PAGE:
Early Morning At Wilsons Promontory National Park, Australia
This image was made at sunrise at Wilsons Promontory National Park with my very first DSLR camera, a Canon 5D camera.
Do you think back in cameras? There’s so much that’s happened in my life and, no doubt in yours, and I have a lot of photography related memories that I associate with that particular camera.
Since I made this image I’ve owned the following three cameras:
Canon 5D Mark II
Photographing A Near Silhouette
The photo itself is simply enough. The bush in the foreground stands out against the warmth of the rising sun.
The fact that the foreground bush is almost in silhouette could be a problem in so much as it might be diminished by the brightness and color of the sky.
That’s why I focused critically on the bush and employed a very shallow Depth Of Field to de-emphasize the brighter and more colorful background.
Why It’s Tough Making Photos Into The Light
On the desktop I brought back some of the shadow detail in the leaves, not visible in the original file, so as to introduce a hint of green foliage into the image.
In doing so some of the foreground moves from jet black into shadows of varying brightness.
That shadow separation is why I refer to this image as a near silhouette.
Mystery, Mood And The Power Of The Silhouette
It’s great fun photographing into the light, but there are a few tricks to ensure you end up with a good result.
The first thing to understand is that any backlit subject matter, that isn’t translucent, will photography much darker than you remember it.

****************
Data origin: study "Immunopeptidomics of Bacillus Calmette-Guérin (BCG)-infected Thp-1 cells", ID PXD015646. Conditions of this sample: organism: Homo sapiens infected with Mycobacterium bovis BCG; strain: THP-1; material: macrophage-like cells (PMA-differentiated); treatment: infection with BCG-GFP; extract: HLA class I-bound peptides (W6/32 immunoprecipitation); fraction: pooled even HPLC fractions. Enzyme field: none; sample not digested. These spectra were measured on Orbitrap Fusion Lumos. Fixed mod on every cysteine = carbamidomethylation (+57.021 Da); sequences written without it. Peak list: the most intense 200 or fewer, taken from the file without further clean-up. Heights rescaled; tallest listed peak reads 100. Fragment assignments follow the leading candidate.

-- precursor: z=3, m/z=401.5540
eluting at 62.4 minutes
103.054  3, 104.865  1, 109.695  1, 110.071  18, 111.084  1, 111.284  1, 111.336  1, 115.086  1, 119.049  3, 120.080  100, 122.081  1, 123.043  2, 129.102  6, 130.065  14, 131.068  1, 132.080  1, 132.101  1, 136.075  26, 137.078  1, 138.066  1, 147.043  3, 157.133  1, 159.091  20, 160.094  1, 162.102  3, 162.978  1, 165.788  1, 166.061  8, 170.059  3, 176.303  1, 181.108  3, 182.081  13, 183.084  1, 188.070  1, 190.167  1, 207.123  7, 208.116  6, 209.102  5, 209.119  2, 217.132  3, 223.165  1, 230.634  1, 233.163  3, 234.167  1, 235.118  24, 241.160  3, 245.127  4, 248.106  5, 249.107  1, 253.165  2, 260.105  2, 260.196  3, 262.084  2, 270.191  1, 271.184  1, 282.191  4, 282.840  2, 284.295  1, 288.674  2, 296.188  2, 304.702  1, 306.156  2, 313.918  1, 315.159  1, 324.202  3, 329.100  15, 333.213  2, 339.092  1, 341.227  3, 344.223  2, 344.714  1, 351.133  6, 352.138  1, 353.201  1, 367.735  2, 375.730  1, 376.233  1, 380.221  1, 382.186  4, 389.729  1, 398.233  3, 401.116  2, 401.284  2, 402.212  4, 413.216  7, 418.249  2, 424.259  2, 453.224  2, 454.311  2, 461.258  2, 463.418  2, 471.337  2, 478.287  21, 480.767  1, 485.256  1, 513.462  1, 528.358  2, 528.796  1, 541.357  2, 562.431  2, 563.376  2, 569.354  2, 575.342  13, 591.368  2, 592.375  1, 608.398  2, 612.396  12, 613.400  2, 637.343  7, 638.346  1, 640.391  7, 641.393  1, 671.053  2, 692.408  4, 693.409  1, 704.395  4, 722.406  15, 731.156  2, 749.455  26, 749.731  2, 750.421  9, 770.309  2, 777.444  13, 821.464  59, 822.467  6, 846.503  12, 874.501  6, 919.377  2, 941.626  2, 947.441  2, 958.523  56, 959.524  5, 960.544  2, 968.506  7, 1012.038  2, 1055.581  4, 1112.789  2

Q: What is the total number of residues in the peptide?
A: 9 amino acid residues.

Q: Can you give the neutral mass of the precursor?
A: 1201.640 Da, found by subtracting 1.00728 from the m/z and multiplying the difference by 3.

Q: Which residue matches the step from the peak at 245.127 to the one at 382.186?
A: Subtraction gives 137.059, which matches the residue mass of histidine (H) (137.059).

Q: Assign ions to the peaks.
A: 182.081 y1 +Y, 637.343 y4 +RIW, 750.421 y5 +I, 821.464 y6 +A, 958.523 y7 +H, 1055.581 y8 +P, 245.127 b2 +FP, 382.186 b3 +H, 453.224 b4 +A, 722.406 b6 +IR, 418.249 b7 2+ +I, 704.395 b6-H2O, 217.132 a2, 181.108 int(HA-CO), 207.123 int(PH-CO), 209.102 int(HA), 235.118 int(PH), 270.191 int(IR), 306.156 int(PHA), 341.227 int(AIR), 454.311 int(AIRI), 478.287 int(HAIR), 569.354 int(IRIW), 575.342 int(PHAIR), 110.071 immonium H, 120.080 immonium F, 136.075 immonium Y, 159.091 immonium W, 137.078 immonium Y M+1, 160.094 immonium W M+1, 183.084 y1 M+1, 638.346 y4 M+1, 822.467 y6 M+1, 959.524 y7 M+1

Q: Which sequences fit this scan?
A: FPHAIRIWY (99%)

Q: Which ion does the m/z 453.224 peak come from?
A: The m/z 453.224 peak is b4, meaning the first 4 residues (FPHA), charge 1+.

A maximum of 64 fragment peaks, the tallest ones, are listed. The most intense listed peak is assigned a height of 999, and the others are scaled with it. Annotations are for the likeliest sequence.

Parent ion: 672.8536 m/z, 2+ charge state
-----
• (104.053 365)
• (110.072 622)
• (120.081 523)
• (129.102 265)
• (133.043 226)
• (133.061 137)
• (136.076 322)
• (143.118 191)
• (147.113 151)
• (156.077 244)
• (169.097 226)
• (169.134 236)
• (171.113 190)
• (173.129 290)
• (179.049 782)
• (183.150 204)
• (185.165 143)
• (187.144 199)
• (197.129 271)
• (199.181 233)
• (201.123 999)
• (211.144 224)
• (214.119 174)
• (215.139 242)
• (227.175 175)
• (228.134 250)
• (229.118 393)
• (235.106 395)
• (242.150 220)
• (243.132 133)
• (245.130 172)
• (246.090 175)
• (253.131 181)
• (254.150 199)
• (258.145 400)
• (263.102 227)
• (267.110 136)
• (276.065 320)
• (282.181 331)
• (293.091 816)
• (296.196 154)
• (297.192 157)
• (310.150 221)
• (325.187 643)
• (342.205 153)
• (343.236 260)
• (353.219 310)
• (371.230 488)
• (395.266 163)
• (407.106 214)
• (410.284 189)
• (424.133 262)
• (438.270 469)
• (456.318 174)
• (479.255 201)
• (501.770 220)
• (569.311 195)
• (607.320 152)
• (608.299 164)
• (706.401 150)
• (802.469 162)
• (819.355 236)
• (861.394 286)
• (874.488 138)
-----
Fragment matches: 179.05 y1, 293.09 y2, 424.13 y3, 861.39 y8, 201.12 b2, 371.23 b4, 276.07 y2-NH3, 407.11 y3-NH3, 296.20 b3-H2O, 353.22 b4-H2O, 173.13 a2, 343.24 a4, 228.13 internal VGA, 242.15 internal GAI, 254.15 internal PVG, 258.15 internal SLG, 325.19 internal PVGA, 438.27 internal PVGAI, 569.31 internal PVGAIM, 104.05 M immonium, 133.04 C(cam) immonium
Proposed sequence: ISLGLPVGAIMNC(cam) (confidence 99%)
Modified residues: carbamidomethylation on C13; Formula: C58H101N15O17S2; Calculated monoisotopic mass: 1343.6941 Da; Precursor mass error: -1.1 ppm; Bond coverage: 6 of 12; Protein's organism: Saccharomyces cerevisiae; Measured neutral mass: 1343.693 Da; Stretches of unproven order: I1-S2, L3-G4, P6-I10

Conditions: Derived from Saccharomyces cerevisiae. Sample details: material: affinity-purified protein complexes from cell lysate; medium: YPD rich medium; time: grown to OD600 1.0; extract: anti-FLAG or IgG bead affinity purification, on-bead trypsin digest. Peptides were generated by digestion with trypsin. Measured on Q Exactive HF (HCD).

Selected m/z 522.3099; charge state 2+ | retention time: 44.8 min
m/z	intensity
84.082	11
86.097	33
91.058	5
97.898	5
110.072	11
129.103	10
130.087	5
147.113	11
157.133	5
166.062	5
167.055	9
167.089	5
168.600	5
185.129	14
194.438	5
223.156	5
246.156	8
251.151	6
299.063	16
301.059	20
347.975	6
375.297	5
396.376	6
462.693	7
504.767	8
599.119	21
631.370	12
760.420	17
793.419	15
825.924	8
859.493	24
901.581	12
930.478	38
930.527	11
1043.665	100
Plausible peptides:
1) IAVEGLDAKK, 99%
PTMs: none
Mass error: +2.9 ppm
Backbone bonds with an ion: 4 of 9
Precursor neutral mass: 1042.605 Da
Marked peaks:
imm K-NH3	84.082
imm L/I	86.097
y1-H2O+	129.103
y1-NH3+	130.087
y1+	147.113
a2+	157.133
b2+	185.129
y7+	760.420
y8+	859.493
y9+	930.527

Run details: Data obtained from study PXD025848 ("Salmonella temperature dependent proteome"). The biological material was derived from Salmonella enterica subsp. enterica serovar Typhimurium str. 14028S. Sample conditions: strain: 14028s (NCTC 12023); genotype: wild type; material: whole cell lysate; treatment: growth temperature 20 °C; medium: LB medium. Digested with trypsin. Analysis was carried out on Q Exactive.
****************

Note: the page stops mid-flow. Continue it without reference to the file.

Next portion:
What’s more when there’s a significant difference in brightness between the subject and the brighter background you can expect the subject to photograph black.
As long as your foreground subject forms a graphic design (e.g., line and/or shape) the resulting silhouette, placed against a colorful background, can produce a most evocative result.
The good news is you don’t have to get up before sunrise to make great silhouettes. Sunset provides similar opportunities.
If you find that interfering with your regular cocktail hour festivities rest easy. You can make silhouettes at any time of day so long as the background you’re photographing towards is significantly brighter than your subject.
Making Evocative and Emotive Photos
My advice is to get up, get out and enjoy life through the practice of photography.
Once you have your head around the concepts of Shutter Speed, Aperture, ISO and the like you’ll be ready to take your photography up to the next level, that of the artist.
That means tuning into the transient, transforming and transcendental nature of light.
Evocative and emotive images will now surely follow.